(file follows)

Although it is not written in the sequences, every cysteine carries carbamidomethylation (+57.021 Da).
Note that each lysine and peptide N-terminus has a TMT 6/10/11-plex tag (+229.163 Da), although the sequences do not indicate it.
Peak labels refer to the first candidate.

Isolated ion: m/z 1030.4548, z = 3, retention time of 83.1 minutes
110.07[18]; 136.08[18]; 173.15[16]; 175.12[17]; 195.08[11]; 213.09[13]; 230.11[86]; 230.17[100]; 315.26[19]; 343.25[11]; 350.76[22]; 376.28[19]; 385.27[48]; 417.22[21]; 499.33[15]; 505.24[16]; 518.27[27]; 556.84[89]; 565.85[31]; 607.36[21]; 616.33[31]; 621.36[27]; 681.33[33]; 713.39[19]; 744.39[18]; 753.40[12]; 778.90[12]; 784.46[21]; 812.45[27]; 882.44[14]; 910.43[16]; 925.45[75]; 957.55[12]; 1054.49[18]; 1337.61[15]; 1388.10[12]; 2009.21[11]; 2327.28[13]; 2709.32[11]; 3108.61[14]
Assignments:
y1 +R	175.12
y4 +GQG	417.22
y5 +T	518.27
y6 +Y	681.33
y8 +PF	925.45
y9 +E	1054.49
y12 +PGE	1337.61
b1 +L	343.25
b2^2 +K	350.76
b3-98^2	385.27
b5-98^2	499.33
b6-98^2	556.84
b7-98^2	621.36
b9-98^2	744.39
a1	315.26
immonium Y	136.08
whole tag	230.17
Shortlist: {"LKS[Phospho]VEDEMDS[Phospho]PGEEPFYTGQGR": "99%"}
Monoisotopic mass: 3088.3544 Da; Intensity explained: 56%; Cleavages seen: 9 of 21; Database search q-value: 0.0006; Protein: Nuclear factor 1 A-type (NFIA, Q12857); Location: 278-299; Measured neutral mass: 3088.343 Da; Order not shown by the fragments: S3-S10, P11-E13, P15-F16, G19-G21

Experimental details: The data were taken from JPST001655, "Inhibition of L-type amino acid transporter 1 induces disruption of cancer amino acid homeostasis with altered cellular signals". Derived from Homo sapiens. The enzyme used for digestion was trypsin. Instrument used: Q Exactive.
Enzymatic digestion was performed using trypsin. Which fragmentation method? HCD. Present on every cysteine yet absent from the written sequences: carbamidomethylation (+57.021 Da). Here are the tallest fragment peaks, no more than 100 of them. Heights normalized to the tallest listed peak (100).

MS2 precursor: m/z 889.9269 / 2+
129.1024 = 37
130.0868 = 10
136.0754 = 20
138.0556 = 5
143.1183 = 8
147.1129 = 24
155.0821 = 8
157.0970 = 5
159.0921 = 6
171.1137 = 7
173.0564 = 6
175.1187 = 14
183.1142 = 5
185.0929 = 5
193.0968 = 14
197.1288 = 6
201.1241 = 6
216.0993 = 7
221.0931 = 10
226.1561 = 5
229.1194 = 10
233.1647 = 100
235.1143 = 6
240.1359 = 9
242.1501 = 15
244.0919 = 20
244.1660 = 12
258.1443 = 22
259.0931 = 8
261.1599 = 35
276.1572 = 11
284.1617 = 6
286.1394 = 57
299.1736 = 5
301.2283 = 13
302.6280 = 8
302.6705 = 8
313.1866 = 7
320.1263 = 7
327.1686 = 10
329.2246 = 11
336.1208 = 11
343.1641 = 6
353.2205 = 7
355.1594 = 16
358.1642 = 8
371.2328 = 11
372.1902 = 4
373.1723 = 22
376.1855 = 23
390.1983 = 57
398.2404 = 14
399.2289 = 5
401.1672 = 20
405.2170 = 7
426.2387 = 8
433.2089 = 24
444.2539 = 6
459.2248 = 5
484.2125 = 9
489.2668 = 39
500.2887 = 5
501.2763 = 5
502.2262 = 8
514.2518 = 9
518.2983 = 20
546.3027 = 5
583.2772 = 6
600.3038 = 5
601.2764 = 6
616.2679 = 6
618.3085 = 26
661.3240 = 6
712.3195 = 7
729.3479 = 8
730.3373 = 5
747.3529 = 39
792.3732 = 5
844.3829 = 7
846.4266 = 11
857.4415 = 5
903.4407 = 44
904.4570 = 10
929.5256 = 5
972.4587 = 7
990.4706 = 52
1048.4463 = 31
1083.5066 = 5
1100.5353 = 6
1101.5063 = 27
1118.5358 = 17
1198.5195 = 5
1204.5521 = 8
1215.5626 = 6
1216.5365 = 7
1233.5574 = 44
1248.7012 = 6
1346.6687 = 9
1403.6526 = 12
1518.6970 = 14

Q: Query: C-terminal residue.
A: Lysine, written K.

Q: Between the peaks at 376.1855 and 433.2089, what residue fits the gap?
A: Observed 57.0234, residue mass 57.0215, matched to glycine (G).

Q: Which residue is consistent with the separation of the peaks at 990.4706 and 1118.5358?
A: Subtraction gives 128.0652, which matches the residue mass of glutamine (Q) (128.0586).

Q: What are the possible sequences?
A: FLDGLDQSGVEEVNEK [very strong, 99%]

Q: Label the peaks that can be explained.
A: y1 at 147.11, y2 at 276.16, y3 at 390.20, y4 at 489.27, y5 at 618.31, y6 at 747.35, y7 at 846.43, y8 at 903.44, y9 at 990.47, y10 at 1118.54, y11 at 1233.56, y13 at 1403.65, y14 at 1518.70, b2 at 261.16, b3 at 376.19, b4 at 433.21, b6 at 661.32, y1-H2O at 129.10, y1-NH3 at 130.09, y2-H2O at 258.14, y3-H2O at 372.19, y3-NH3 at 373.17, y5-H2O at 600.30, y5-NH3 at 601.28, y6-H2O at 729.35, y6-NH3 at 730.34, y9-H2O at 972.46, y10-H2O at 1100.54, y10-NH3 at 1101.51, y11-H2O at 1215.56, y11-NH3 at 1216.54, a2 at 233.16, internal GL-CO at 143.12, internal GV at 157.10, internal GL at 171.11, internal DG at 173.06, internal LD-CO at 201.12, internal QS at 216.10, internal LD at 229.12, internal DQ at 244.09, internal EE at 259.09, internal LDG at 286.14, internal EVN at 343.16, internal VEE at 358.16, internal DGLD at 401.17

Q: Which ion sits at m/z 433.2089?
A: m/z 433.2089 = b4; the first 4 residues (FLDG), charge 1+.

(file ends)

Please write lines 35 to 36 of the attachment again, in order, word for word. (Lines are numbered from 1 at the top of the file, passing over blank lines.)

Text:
155.0821 = 8
157.0970 = 5